Medici Archive Project

The Medici Archive Project began as an electronic database of letters and other documents in the Medici Granducal Archival Collection and has evolved into a research institute supporting digital projects and offering seminars and fellowships.

MAP’s online collection, BIA provides access to an unparalleled range of digitized early modern material. The material comprises over 24,000 transcribed documentary records, 18,000 biographical entries, 87,000 geographical and topographical tags, and over 300,000 digitized images from 292 volumes of the Mediceo del Principato. Aside from providing a faster and more user-friendly interface for document entry, BIA has enabled scholars from all over the world, not only to view digitized images of archival documents, but also to enter transcriptions, provide scholarly feedback, and exchange comments in designated forums, all within BIA’s academic community of over 2400 international scholars, students, and enthusiasts who daily engage with one another, with the ever-increasing number of uploaded digitized documents, and with the staff and fellows of the Medici Archive Project.

Premodern Italian Document Exchange (PIDE)

The COVID-19 pandemic has forced scholars to rethink how we access unpublished archival sources and conduct research. It is our hope that PIDE will help connect researchers with the sources they need to complete their ongoing projects, especially in light of reduced research budgets, greater travel restrictions, and more limited access to Italian archives and libraries. It is also our hope that PIDE will help to sustain and grow an already vibrant scholarly community working to expand our understanding of premodern Italy.

Hidden Florence

Website and free geolocated walking tour audio app for iPhone and Android keyed to the social and cultural history of Florence designed for wide user base and age group. With the app, the user navigates Florence toggling between a modern and a superbly detailed sixteenth-century map. On the website, users can read about each guide and the places they go (‘Stories’), discover more about the project team (‘About’), and find out how the characters were designed (‘Blog’).

Guide characters are:

Cosimo: Master of Florence, 1459
First citizen or godfather? Cosimo de’ Medici takes you through the city he’s spent a lifetime trying to make his own.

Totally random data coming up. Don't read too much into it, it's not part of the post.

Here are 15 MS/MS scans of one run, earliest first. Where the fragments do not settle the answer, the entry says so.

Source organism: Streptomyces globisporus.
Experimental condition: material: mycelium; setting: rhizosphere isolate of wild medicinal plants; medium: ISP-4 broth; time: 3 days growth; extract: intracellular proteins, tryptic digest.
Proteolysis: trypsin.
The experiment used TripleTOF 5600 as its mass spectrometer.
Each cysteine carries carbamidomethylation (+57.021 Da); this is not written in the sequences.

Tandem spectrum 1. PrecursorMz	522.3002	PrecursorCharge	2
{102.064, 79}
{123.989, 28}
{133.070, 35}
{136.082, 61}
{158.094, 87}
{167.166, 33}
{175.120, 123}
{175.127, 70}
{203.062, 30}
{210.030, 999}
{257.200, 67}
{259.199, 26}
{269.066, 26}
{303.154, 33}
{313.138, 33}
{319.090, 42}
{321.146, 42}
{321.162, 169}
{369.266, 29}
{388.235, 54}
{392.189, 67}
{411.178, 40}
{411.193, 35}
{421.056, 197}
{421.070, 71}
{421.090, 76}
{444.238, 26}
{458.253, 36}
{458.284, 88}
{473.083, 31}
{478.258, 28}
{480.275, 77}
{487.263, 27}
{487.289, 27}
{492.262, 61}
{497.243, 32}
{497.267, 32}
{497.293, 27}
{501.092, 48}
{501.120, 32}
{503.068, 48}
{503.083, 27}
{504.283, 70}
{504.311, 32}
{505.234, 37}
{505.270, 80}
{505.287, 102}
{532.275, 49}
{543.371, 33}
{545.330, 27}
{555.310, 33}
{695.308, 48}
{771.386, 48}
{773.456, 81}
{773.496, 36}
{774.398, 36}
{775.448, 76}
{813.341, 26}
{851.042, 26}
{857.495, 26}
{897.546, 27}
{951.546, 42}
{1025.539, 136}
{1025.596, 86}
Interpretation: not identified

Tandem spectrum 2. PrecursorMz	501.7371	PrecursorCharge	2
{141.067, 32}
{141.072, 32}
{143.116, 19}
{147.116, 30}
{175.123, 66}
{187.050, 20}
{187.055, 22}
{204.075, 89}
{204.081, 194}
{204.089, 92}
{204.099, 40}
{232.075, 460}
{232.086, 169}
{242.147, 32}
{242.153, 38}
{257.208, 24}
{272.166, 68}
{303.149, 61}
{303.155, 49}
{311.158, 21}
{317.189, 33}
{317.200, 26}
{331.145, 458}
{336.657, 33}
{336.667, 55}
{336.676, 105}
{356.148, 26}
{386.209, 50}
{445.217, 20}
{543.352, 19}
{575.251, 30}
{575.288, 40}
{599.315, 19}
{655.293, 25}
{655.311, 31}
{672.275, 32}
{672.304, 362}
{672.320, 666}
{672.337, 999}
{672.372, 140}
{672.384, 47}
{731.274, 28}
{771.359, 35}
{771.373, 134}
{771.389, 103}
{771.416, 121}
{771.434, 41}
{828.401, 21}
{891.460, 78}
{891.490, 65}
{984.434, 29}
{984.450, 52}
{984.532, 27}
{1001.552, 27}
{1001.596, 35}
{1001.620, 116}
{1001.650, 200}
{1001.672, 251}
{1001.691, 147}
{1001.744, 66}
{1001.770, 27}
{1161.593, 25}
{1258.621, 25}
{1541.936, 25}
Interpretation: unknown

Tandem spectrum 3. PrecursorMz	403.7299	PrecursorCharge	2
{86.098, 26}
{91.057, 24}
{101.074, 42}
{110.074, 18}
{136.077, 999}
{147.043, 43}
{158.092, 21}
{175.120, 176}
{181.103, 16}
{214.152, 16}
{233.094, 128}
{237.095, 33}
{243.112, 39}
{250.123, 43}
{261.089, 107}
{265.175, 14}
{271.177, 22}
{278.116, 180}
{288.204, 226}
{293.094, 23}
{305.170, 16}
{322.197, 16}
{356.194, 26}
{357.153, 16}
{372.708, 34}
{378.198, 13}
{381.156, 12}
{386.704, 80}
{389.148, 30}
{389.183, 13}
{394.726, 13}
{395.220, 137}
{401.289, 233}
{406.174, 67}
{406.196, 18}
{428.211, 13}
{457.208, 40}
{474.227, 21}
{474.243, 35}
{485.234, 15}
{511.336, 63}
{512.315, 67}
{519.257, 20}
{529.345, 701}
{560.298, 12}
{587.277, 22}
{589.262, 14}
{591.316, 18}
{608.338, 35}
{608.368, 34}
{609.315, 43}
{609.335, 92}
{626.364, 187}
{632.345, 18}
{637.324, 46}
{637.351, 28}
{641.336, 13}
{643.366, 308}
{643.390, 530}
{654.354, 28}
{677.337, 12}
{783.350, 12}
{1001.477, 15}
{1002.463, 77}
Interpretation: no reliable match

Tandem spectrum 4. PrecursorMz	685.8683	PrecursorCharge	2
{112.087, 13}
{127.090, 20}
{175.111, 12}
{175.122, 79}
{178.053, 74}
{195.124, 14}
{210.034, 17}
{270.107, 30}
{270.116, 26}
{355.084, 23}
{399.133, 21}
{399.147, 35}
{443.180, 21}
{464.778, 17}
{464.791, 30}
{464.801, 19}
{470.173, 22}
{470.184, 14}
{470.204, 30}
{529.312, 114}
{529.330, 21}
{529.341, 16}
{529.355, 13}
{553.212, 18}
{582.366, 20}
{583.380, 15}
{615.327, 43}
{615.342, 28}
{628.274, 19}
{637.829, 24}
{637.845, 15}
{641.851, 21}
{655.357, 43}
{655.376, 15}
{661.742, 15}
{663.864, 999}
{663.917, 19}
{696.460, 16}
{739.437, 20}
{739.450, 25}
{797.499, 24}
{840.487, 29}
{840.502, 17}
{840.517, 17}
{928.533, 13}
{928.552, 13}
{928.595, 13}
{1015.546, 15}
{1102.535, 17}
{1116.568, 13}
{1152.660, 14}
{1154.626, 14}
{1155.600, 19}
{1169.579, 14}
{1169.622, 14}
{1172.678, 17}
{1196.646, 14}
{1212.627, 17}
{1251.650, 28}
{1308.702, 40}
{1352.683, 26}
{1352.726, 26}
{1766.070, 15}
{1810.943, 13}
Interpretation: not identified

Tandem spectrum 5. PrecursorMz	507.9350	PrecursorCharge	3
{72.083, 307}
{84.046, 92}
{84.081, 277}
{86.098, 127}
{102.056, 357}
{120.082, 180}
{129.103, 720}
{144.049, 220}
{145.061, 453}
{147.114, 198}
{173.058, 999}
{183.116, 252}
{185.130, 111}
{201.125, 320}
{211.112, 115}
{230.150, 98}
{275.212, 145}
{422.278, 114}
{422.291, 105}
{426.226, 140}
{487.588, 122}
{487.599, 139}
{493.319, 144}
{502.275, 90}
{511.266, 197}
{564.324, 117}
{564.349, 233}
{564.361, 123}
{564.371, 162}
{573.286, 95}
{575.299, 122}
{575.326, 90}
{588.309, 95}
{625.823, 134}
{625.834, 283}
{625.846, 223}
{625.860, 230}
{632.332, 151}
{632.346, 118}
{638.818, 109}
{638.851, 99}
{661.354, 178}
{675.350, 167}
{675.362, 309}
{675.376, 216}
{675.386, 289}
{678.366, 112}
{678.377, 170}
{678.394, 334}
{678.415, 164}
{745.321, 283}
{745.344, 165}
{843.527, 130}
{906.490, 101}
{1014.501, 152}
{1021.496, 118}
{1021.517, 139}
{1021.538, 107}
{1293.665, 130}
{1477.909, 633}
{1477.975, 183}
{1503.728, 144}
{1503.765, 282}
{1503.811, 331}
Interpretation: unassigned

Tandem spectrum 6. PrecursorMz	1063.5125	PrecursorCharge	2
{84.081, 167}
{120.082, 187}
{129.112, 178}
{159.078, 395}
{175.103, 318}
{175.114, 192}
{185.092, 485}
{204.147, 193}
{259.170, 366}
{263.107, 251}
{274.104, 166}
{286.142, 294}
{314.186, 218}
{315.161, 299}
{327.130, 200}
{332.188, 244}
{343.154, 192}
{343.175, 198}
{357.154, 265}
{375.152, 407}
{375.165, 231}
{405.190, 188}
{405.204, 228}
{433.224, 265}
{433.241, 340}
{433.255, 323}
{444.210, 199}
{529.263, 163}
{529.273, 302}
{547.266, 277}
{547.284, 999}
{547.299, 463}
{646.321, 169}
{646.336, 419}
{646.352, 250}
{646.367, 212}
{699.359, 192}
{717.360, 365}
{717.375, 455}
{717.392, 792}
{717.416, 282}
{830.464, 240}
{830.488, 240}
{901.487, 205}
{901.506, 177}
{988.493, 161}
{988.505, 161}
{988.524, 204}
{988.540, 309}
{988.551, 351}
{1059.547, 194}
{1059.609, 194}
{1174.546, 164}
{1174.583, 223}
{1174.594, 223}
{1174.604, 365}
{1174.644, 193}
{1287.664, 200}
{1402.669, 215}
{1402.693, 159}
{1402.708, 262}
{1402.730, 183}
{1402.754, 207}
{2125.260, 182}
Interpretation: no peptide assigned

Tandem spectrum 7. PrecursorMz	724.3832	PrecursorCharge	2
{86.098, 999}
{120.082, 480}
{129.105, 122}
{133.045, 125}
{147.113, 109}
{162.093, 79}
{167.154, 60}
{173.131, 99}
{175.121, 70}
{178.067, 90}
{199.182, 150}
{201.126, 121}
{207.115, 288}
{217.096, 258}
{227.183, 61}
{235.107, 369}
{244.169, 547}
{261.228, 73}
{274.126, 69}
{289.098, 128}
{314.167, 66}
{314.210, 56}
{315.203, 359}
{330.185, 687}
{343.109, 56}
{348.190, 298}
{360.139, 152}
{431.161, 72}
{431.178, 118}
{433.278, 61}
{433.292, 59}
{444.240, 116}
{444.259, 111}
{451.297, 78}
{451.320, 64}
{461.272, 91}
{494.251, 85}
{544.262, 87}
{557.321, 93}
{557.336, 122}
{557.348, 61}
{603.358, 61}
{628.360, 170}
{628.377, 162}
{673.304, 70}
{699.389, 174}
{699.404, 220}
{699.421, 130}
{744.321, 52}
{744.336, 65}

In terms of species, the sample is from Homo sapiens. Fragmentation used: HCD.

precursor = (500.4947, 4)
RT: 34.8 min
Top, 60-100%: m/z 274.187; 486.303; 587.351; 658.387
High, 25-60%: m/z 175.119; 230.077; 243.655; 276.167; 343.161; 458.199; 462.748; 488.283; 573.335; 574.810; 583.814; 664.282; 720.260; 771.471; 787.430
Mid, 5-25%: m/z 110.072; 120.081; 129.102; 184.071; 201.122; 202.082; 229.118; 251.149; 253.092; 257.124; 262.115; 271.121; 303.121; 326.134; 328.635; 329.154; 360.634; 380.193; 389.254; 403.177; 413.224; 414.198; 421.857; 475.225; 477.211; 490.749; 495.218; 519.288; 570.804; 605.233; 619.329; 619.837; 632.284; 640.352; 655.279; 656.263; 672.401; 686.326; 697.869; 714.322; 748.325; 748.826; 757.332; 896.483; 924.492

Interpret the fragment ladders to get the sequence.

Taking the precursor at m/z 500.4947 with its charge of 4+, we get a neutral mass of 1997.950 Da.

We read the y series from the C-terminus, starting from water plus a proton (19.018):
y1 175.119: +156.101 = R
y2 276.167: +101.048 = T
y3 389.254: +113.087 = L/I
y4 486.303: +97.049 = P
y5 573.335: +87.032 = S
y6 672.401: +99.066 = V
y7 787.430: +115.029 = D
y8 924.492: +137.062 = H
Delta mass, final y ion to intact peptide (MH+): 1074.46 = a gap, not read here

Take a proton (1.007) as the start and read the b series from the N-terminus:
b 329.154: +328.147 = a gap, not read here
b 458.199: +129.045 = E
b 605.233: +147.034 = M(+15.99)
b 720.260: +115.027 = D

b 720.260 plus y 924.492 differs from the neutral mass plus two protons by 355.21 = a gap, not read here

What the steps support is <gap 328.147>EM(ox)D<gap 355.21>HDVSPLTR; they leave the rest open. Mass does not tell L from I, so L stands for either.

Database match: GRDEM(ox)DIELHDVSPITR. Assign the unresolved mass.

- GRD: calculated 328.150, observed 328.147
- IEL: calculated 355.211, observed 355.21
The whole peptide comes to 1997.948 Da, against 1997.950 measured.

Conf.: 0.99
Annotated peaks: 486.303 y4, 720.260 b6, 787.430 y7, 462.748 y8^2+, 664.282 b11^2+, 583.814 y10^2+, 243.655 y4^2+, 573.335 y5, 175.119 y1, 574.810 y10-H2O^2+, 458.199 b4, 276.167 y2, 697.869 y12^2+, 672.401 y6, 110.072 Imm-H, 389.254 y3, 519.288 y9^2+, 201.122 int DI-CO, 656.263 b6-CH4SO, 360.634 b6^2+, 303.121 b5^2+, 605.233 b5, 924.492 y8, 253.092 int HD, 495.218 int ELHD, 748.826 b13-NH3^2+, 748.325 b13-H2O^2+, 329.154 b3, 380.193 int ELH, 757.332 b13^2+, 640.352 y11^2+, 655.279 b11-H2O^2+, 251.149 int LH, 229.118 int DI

Giovanni: Neighbourhood World/People and Politics, 1490
Discover local worlds and get a different perspective on the heart of Florence as Giovanni, a wool worker, walks you through a day in his life.

Niccolosa: Saints and Sinners, 1492
Explore Florence’s sacred foundations with Niccolosa Alessandri as the city faces an uncertain future after the death of Lorenzo the Magnificent.

Marietta: City of Women, 1561
Join Marietta as she traces her journey from the city orphanage to life as a silk weaver.

Ercole: Crime and Punishment, 1566
From the torture chamber to the gallows, Ercole shows you how justice was done in the Renaissance city.

The app and website have been written by an international team of researchers and is a collaboration between the universities of Exeter, Cambridge and Toronto, with project partners at the National Gallery (London), Polo Museale della Toscana and Firenze Patrimonio Mondiale (UNESCO).

History of the Accademia di San Luca, c. 1590-1635: Documents from the Archivio di Stato di Roma

History of the Accademia di San Luca, c. 1590-1635: Documents from the Archivio di Stato di Roma

A project of the Center for Advanced Study of the Visual Arts at the National Gallery of Art, Washington, DC, the searchable database includes a complete transcription of every extant notarial record of the period from the Archivio di Stato di Roma identified by the project team, as well as a digital images of the original documents. The site also features artist bibliographies and a database of images associated with the early history of the Accademia di San Luca and its members during the sixteenth and seventeenth centuries.